This is a good two player game that feels similar to Battle Line in some respects (playing number cards to win a row, using action cards to shift things in your favor) but has enough differences to make it an interesting game in its own right. A slight complaint is the small vote deck. The constant reshuffling is a pain and the cards are handled so often I'm sure they will show wear quickly. I guess adding two or three cards of each type would throw off the balance by allowing people to draw the same card type on successive turns but it seems there should be a more elegant solution.
Carcassonne is an enjoyable, light tile-placement game that always looks very nice on the table. A number of people whom I play with have really taken a liking to it but I find it doesn't put me on the edge of my seat like some of my favorite games.
Above average card game that can be played in a large group (up to 10). The game seems a bit overly luck-based to me but this might be a result of my lack of experience with it. Further play has shown me that it clearly becomes more strategic with fewer gamers but, unfortunately, not more fun.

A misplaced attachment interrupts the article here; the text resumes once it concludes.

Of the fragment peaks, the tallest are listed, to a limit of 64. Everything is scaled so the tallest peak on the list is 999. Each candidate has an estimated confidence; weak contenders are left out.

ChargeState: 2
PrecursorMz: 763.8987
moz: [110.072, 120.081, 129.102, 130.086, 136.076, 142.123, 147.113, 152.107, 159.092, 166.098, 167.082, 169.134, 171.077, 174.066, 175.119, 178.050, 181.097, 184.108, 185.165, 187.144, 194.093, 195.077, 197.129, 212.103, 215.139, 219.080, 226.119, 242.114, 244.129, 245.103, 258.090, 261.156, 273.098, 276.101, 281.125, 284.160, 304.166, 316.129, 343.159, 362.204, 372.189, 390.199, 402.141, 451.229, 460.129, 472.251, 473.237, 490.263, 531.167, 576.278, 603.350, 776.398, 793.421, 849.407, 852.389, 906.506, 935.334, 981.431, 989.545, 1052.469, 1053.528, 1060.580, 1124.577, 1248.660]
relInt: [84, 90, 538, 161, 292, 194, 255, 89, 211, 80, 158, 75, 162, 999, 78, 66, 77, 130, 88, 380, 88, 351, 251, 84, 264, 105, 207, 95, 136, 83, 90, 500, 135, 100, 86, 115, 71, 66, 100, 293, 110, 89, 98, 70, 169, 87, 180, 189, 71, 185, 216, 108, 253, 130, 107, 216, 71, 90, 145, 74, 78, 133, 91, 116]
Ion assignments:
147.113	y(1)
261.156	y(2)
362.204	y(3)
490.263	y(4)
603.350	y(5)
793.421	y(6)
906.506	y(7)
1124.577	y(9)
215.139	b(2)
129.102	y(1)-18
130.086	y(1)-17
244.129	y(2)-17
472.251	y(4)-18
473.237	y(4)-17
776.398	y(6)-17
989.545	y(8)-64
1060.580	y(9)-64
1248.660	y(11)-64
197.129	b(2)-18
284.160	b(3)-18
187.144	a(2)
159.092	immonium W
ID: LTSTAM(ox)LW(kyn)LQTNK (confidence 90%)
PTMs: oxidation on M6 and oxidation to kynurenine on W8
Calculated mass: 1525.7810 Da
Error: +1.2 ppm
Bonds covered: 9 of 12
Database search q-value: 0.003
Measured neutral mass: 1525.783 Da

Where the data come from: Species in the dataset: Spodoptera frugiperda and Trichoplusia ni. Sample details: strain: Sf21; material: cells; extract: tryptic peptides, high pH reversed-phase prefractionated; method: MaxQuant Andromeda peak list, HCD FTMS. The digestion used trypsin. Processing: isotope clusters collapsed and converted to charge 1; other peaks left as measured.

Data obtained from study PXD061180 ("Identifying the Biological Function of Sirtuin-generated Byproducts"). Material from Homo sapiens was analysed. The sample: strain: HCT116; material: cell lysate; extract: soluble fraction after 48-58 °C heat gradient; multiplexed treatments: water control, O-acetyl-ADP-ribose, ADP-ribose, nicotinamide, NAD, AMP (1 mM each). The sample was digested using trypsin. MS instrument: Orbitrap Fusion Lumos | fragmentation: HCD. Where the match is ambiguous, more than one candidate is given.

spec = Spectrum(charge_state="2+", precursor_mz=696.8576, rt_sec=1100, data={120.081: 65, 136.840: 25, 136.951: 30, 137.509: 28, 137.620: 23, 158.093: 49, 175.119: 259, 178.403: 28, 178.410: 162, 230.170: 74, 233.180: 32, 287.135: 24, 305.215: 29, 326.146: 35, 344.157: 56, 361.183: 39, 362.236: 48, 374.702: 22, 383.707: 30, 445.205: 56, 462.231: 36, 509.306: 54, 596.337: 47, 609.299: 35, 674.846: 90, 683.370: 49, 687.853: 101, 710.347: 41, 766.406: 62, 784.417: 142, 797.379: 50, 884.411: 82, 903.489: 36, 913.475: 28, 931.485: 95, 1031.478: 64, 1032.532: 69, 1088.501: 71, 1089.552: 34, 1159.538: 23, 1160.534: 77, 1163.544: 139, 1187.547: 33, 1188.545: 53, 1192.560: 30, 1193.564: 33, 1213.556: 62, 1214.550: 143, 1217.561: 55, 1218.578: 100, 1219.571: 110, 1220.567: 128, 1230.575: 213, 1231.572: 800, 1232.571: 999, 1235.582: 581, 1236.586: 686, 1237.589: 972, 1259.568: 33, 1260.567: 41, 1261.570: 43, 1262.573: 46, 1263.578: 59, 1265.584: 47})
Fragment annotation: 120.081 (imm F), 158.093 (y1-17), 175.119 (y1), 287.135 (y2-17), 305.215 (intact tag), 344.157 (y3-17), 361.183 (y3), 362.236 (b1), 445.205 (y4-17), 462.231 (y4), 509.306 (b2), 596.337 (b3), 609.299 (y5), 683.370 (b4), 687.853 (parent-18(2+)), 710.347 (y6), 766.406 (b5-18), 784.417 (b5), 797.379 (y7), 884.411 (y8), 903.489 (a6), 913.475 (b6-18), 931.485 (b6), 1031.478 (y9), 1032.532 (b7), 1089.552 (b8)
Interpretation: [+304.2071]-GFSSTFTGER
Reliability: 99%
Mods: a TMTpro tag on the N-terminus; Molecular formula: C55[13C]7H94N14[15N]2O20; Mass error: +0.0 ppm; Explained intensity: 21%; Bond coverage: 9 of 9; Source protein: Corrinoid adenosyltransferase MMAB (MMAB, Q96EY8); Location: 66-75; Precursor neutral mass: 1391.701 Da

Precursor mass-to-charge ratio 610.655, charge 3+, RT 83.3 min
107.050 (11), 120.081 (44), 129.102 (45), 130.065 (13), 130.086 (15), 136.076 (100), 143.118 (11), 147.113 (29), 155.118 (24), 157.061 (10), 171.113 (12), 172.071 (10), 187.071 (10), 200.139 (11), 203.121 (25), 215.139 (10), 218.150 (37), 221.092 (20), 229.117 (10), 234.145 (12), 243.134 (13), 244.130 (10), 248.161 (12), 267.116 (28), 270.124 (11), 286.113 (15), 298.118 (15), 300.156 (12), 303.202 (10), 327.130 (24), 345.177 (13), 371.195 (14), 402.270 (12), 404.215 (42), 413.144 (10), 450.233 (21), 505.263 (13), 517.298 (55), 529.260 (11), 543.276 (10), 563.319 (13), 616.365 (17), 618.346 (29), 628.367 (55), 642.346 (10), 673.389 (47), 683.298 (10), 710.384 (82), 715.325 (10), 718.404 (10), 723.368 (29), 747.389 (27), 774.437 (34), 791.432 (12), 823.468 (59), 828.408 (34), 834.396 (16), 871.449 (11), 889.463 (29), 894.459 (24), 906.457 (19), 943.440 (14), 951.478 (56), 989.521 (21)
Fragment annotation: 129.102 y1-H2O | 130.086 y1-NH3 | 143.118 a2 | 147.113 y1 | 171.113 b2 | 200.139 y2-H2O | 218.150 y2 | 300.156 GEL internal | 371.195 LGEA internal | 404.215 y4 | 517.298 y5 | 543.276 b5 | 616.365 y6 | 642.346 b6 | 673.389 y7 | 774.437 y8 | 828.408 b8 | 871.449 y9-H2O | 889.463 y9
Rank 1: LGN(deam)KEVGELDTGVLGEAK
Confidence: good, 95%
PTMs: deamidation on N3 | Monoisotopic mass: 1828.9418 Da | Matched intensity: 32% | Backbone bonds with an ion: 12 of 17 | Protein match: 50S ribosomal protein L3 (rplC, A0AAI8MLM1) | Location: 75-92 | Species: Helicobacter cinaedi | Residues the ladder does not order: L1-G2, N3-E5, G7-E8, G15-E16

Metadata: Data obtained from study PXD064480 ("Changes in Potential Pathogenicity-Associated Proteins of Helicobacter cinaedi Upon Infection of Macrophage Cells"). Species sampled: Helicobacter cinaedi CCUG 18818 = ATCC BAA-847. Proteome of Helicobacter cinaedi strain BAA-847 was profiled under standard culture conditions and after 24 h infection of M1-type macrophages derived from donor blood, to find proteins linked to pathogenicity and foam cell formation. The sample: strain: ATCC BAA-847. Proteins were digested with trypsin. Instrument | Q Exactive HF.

Interesting variation on the Command and Colors system that gives more of a traditional wargame feel. My original fear that this might be too close to the C&C games to be worth owning was off base. This is another light battle game but the rules differences are sufficient to justify owning it as well.
Scenarios Played: Fort Duquesne, Bunker Hill, Lake George
Interesting CCG with some unique combat mechanics. The premise of dueling Conans is sort of odd thematically but it works fine in practice. Having only scratched the surface of this game, I am a bit concerned about game length and smoothness of flow, but that might well improve with further play and familiarity with the rules. The game is a bit too long for my tastes multiplayer.